As the international community celebrates the birth of the newest country in Africa, many questions remain unanswered. On July 9th, the day South Sudan celebrated Independence, there were mixed feelings among the population in Khartoum, North Sudan: one of sadness to lose a third of their country, another of happiness when supporters of the Just Peace Forum (JPF) went out on the streets to celebrate getting rid of the ‘African element’ in North Sudan and preserving the ‘purity of their race’.
All hopes for unity disappeared when John Garang, first vice-president of Sudan and former SPLA leader, mysteriously died in a helicopter crash. Self-determination became the only way for the South Sudanese to achieve democracy and the only way equal rights for all the different races and religions could be provided.
Now that separation has become a reality for this long contested area in Sudan, it remains to be seen what will be the fate of the oil rich states of South Kordofan, Darfur, and Blue Nile, where many ethnicities other than the North’s ‘pure ruling race’ are rooted. Both Sudan and South Sudan are staking their claims to these regions. As the world watches massacres in Darfur, ethnically based executions, aerial bombings, and mass displacement in the Nuba Mountains and South Kordofan, memories of decades of war with the South return. Since the door to self-determination was opened for the South, these other regions may return to war until they are granted the same opportunity. There is also the possibility of the Arab spring reaching Sudan; if it does, will it keep the ethnic groups in the North united under one cause?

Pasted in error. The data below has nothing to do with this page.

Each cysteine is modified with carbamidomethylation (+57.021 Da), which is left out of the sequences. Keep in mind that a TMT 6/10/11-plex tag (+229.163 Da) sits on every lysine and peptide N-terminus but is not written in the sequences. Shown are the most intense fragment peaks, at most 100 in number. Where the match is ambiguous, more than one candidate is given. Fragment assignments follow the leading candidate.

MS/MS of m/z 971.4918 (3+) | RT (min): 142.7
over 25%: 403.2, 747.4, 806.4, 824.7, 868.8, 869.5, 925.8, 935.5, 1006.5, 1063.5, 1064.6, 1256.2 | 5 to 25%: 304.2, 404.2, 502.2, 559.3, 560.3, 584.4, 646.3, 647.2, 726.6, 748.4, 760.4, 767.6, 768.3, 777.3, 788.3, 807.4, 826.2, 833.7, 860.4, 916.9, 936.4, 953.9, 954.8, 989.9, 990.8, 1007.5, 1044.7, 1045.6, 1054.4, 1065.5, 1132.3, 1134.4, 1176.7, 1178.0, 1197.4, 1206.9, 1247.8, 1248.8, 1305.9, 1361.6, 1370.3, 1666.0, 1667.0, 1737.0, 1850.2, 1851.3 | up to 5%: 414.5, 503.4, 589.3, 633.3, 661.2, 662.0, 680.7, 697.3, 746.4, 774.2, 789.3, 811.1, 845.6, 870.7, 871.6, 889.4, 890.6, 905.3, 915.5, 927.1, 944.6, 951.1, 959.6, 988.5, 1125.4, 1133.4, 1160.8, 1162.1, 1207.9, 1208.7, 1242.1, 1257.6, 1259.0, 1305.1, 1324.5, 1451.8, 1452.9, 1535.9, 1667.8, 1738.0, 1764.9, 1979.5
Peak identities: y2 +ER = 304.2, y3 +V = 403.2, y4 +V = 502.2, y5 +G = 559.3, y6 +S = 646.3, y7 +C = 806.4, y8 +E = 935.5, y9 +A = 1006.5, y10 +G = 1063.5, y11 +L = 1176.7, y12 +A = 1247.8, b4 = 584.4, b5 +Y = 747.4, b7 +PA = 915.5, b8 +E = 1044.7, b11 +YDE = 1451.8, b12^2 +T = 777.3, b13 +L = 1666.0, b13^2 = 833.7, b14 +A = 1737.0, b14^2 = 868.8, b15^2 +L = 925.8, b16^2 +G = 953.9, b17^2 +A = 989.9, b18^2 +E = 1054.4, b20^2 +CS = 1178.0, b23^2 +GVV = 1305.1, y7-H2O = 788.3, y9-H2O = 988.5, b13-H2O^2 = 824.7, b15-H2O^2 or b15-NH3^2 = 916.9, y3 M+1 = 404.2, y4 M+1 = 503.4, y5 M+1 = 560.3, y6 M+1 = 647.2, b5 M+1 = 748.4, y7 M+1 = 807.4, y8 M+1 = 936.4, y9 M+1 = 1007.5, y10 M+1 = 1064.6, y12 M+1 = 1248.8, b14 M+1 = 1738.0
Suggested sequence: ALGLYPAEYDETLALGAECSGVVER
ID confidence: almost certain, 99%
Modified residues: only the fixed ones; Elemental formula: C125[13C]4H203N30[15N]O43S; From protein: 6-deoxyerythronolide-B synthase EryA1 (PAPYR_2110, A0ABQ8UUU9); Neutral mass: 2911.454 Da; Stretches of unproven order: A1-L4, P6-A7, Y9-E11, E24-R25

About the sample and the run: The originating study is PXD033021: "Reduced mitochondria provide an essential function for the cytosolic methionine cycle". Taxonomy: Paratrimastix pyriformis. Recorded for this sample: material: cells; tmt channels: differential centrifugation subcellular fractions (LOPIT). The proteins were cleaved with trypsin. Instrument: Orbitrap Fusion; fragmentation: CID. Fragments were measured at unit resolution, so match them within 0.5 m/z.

As peace talks in Doha and Addis Ababa continue to decide the fate of some of these contested regions, will the international community support splitting countries into smaller, ethnically similar territories for the respect of human rights and diversity? Or will they advocate building understanding and acceptance between ethnic groups and religious beliefs under a working democratic system?